Methods: Data from the Resources for Enhancing Alzheimer's Caregiver Health (REACH) II study were used for analysis in this study. Participants were screened for eligibility, given a baseline assessment, and subsequently randomized to treatment or control condition. Religious coping was assed by two measures. The first measure is from the Brief RCOPE (Pargament et al., 1998) and the second measure is two-item questions on behavioral religious practices. Caregiver burden was measured by the brief (12-item) version of the Zarit Caregiver Burden Interview (Zarit et al., 1985, Bedard et al, 2001). Caregiver depressive symptoms were assessed by using the Center for Epidemiological Studies-Depression (CES-D) scale (Radloff, 1977). The structural equation analysis (EQS) was run on all hypothesized paths.
Results: The fit of the specified model, ÷2 (7) = 62.33, CFI = .90, GFI = .95, RMSEA = .13 suggested a reasonable fit of the data to the model. Two paths (from negative coping to PAC and negative coping to social support) were not significant. Modification indices indicate a direct path from social support to burden. The non-significant paths were dropped and a path from social support to burden was added. Reestimation of these paths results in an better fitting model, ÷2 (8) = 28.86, CFI = .96, GFI = .98, RMSEA = .07.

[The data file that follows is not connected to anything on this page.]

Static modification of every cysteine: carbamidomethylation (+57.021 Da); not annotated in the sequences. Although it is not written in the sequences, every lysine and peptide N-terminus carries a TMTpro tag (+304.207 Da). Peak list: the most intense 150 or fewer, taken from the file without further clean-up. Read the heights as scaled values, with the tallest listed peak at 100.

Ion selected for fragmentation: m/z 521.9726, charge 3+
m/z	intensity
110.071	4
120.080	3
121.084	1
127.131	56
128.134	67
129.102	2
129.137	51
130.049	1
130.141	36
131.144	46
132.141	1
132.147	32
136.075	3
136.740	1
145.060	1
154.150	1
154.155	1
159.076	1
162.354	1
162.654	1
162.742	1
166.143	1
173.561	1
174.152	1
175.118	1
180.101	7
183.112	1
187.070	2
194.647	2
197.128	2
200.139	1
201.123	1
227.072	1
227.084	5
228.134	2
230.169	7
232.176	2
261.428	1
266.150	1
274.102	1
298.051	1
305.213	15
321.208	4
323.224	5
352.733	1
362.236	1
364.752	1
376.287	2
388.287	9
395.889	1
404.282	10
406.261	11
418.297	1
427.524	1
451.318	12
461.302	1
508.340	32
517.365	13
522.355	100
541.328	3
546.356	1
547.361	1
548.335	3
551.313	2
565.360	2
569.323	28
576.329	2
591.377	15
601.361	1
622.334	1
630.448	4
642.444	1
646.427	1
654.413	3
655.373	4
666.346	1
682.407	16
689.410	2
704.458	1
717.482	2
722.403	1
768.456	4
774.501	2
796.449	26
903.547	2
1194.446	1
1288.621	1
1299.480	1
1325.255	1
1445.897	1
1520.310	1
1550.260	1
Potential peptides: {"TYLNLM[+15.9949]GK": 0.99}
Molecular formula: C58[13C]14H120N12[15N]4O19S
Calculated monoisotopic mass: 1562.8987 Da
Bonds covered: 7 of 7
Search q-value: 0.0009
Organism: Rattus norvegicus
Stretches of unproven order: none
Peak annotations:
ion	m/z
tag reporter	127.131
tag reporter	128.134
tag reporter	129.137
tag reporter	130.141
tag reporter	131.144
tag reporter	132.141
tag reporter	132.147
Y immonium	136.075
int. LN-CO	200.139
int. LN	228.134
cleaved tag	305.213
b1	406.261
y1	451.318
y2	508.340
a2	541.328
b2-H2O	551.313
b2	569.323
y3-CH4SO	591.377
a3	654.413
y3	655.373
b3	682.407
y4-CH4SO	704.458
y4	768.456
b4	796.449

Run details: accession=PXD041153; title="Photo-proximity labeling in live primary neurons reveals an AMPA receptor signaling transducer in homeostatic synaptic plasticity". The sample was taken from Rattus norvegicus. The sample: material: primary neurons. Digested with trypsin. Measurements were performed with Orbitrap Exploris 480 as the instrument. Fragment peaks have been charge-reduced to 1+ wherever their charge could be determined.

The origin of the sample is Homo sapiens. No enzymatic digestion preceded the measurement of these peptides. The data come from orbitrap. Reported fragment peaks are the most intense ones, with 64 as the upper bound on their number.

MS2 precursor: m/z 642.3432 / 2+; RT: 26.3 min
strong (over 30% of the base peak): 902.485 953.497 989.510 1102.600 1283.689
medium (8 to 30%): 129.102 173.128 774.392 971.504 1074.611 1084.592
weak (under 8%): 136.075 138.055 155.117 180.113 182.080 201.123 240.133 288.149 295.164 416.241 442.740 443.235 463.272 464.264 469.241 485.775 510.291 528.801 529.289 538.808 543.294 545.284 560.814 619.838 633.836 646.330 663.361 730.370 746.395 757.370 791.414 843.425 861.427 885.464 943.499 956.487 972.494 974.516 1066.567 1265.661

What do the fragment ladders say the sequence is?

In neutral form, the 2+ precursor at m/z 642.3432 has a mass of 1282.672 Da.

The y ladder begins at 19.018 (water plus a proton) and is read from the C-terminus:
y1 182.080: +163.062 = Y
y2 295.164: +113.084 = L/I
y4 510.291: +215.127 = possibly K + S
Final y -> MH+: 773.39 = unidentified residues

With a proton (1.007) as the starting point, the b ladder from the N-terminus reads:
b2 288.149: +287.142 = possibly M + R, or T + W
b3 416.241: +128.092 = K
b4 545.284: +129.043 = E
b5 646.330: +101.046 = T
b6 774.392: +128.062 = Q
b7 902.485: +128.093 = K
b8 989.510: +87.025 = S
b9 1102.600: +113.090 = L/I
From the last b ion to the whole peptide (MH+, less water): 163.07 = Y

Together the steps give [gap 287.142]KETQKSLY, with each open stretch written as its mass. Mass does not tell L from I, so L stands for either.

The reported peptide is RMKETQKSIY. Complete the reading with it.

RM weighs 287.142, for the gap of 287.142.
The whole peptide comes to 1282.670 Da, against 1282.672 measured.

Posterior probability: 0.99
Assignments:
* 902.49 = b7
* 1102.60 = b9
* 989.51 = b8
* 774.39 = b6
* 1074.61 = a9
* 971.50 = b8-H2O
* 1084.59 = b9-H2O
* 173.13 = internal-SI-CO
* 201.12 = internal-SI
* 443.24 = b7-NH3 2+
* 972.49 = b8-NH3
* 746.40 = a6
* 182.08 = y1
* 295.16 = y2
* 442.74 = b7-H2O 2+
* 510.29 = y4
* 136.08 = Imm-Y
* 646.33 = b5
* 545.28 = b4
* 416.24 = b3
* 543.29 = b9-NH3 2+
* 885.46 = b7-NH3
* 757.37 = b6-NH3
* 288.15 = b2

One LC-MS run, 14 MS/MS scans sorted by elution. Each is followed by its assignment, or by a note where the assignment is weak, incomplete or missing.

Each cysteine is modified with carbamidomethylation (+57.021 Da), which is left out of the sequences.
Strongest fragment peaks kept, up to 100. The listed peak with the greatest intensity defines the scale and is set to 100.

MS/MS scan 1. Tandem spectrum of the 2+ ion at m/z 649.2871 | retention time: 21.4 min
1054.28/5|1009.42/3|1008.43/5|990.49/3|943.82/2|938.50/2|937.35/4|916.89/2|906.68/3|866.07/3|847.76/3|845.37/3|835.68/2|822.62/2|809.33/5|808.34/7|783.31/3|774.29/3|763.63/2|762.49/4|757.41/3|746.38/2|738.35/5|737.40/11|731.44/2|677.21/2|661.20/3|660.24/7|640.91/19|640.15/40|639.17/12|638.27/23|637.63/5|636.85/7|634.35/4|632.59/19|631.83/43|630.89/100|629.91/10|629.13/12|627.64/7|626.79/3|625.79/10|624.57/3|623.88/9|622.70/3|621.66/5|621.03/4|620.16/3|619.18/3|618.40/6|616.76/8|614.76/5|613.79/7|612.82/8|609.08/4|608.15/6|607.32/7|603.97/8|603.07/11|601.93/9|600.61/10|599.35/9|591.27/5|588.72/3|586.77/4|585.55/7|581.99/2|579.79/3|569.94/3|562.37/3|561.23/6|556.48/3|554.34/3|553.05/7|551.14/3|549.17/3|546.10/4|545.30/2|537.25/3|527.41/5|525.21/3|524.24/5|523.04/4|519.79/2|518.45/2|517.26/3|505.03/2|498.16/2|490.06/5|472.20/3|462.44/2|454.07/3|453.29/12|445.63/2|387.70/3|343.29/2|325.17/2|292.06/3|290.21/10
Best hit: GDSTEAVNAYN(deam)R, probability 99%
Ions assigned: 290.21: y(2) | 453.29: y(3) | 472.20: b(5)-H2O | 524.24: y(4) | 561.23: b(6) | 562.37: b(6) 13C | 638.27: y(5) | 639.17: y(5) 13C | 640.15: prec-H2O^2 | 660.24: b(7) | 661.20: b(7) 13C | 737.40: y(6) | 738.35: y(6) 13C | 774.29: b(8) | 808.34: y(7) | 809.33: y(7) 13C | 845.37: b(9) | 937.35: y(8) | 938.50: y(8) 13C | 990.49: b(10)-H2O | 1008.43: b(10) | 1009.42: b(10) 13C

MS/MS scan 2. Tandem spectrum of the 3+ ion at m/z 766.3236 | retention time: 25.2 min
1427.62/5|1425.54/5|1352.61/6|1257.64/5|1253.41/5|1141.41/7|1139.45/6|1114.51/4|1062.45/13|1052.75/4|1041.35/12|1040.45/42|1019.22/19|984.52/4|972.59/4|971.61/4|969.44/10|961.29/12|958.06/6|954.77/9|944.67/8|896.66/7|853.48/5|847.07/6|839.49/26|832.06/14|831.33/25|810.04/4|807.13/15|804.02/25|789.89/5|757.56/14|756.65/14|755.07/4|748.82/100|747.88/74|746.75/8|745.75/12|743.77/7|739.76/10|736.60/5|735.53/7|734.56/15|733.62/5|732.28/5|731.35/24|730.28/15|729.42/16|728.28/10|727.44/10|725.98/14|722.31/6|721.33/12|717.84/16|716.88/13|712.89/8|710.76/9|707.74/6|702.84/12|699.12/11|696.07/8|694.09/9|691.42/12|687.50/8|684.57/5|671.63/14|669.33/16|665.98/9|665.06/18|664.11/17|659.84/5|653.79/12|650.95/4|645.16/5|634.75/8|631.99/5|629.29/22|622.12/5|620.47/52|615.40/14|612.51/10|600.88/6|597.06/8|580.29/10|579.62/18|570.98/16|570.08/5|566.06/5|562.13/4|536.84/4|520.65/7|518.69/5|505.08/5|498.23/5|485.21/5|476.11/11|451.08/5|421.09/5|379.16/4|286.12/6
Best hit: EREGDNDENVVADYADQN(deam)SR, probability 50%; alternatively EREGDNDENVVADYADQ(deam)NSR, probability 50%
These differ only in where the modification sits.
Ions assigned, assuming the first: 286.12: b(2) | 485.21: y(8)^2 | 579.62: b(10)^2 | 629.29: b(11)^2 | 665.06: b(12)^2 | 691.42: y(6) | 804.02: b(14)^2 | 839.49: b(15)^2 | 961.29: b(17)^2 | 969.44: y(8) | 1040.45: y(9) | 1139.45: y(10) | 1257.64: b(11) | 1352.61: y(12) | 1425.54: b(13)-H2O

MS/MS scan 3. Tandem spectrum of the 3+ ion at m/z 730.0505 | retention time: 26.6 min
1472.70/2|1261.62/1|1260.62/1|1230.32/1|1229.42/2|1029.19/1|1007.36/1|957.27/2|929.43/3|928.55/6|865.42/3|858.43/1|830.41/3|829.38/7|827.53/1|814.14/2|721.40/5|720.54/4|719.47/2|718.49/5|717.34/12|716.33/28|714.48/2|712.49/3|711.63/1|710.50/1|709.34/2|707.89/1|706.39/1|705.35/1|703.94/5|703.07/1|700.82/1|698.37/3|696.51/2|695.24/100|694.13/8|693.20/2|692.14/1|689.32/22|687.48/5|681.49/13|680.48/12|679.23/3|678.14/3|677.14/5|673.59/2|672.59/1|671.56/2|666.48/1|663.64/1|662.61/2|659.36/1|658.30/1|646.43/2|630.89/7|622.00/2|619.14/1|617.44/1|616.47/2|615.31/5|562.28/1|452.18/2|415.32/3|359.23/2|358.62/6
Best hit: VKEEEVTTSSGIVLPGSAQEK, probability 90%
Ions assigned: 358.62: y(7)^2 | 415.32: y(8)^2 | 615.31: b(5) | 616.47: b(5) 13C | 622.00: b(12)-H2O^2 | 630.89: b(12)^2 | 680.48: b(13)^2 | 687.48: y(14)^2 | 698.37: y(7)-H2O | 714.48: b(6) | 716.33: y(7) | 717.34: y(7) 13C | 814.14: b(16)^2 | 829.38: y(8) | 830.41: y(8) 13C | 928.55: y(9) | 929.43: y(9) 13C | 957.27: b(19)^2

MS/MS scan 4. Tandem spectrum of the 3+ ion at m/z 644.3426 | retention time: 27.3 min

The results provided some support for our hypothesized path model from religious coping to depression. Higher positive religious coping was associated with higher PAC and higher PAC was associated with fewer burdens. Fewer burdens were also associated with less depression. Higher positive religious coping was associated with higher social support and higher social support was related to fewer burdens and less depression. Yet, negative religious coping significantly predicted neither PAC nor social support.
Implications: The findings suggest developing and maintaining religiosity plays an important role in enhancing PAC, social support and thus in decreasing caregiving burden and depression. Greater understanding of religious coping and its role in the caregiving process will help researchers discover better ways to assist family members in dealing with AD caregiving. Future research into the most useful methods for accomplishing caregiver service programs will need to incorporate the important issues of religious coping that influence caregiving outcomes for families dealing with AD.